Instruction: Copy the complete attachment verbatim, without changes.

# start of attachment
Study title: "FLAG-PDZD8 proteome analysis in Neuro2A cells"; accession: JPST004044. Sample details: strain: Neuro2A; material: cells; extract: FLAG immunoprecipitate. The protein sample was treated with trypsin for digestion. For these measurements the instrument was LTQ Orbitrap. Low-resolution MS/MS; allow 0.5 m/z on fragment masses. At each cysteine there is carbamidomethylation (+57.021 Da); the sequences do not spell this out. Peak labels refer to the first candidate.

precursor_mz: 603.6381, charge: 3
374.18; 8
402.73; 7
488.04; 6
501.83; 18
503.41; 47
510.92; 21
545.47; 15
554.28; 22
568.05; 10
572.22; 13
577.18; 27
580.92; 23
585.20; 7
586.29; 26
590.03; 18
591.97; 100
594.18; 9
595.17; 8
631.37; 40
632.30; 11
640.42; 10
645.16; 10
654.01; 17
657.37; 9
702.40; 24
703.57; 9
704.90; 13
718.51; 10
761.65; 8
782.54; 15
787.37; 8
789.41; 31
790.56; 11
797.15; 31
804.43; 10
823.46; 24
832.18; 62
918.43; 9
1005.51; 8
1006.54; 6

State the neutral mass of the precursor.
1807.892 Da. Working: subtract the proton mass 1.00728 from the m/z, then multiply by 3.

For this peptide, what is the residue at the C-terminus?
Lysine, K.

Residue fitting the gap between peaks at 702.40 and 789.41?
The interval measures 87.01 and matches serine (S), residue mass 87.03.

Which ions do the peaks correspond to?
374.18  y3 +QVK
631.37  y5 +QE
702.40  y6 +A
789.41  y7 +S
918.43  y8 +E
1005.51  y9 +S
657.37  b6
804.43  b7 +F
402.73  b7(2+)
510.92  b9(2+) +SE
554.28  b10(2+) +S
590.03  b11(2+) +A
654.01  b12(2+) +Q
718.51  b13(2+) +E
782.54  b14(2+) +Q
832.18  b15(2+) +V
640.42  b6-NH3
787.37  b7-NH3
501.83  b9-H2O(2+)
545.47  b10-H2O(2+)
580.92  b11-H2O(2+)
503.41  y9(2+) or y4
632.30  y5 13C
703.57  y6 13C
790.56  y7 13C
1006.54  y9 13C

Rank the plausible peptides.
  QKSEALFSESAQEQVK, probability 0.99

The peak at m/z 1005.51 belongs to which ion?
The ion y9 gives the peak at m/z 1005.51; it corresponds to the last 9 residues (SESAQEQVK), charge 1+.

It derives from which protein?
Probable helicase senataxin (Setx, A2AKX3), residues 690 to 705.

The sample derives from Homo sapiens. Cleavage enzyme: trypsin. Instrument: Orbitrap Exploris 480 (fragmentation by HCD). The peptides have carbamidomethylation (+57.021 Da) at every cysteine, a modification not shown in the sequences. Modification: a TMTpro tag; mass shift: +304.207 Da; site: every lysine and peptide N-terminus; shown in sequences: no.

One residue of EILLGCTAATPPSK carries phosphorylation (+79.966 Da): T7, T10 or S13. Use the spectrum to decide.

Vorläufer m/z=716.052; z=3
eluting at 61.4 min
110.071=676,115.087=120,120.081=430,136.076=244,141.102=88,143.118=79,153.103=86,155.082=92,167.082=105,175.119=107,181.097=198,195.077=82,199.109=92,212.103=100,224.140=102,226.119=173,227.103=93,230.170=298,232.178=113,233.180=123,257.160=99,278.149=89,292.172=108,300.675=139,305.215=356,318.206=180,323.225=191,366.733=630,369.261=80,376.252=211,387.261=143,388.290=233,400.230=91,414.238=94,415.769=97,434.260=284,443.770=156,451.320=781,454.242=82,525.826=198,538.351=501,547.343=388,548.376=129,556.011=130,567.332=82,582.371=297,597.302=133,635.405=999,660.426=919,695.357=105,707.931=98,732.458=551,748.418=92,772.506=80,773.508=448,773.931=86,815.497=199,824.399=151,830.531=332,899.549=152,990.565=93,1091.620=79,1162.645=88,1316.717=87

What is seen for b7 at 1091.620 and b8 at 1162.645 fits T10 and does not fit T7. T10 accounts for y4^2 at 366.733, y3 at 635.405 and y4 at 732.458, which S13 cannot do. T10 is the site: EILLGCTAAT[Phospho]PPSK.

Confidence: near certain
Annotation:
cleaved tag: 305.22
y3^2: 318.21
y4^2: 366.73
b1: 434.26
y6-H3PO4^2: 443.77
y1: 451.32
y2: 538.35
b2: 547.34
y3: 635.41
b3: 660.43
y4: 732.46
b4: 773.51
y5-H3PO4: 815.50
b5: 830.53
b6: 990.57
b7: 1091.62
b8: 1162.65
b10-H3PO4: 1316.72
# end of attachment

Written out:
Study title: "FLAG-PDZD8 proteome analysis in Neuro2A cells"; accession: JPST004044. Sample details: strain: Neuro2A; material: cells; extract: FLAG immunoprecipitate. The protein sample was treated with trypsin for digestion. For these measurements the instrument was LTQ Orbitrap. Low-resolution MS/MS; allow 0.5 m/z on fragment masses. At each cysteine there is carbamidomethylation (+57.021 Da); the sequences do not spell this out. Peak labels refer to the first candidate.

precursor_mz: 603.6381, charge: 3
374.18; 8
402.73; 7
488.04; 6
501.83; 18
503.41; 47
510.92; 21
545.47; 15
554.28; 22
568.05; 10
572.22; 13
577.18; 27
580.92; 23
585.20; 7
586.29; 26
590.03; 18
591.97; 100
594.18; 9
595.17; 8
631.37; 40
632.30; 11
640.42; 10
645.16; 10
654.01; 17
657.37; 9
702.40; 24
703.57; 9
704.90; 13
718.51; 10
761.65; 8
782.54; 15
787.37; 8
789.41; 31
790.56; 11
797.15; 31
804.43; 10
823.46; 24
832.18; 62
918.43; 9
1005.51; 8
1006.54; 6

State the neutral mass of the precursor.
1807.892 Da. Working: subtract the proton mass 1.00728 from the m/z, then multiply by 3.

For this peptide, what is the residue at the C-terminus?
Lysine, K.

Residue fitting the gap between peaks at 702.40 and 789.41?
The interval measures 87.01 and matches serine (S), residue mass 87.03.

Which ions do the peaks correspond to?
374.18  y3 +QVK
631.37  y5 +QE
702.40  y6 +A
789.41  y7 +S
918.43  y8 +E
1005.51  y9 +S
657.37  b6
804.43  b7 +F
402.73  b7(2+)
510.92  b9(2+) +SE
554.28  b10(2+) +S
590.03  b11(2+) +A
654.01  b12(2+) +Q
718.51  b13(2+) +E
782.54  b14(2+) +Q
832.18  b15(2+) +V
640.42  b6-NH3
787.37  b7-NH3
501.83  b9-H2O(2+)
545.47  b10-H2O(2+)
580.92  b11-H2O(2+)
503.41  y9(2+) or y4
632.30  y5 13C
703.57  y6 13C
790.56  y7 13C
1006.54  y9 13C

Rank the plausible peptides.
  QKSEALFSESAQEQVK, probability 0.99

The peak at m/z 1005.51 belongs to which ion?
The ion y9 gives the peak at m/z 1005.51; it corresponds to the last 9 residues (SESAQEQVK), charge 1+.

It derives from which protein?
Probable helicase senataxin (Setx, A2AKX3), residues 690 to 705.

The sample derives from Homo sapiens. Cleavage enzyme: trypsin. Instrument: Orbitrap Exploris 480 (fragmentation by HCD). The peptides have carbamidomethylation (+57.021 Da) at every cysteine, a modification not shown in the sequences. Modification: a TMTpro tag; mass shift: +304.207 Da; site: every lysine and peptide N-terminus; shown in sequences: no.

One residue of EILLGCTAATPPSK carries phosphorylation (+79.966 Da): T7, T10 or S13. Use the spectrum to decide.

Vorläufer m/z=716.052; z=3
eluting at 61.4 min
110.071=676,115.087=120,120.081=430,136.076=244,141.102=88,143.118=79,153.103=86,155.082=92,167.082=105,175.119=107,181.097=198,195.077=82,199.109=92,212.103=100,224.140=102,226.119=173,227.103=93,230.170=298,232.178=113,233.180=123,257.160=99,278.149=89,292.172=108,300.675=139,305.215=356,318.206=180,323.225=191,366.733=630,369.261=80,376.252=211,387.261=143,388.290=233,400.230=91,414.238=94,415.769=97,434.260=284,443.770=156,451.320=781,454.242=82,525.826=198,538.351=501,547.343=388,548.376=129,556.011=130,567.332=82,582.371=297,597.302=133,635.405=999,660.426=919,695.357=105,707.931=98,732.458=551,748.418=92,772.506=80,773.508=448,773.931=86,815.497=199,824.399=151,830.531=332,899.549=152,990.565=93,1091.620=79,1162.645=88,1316.717=87

What is seen for b7 at 1091.620 and b8 at 1162.645 fits T10 and does not fit T7. T10 accounts for y4^2 at 366.733, y3 at 635.405 and y4 at 732.458, which S13 cannot do. T10 is the site: EILLGCTAAT[Phospho]PPSK.

Confidence: near certain
Annotation:
cleaved tag: 305.22
y3^2: 318.21
y4^2: 366.73
b1: 434.26
y6-H3PO4^2: 443.77
y1: 451.32
y2: 538.35
b2: 547.34
y3: 635.41
b3: 660.43
y4: 732.46
b4: 773.51
y5-H3PO4: 815.50
b5: 830.53
b6: 990.57
b7: 1091.62
b8: 1162.65
b10-H3PO4: 1316.72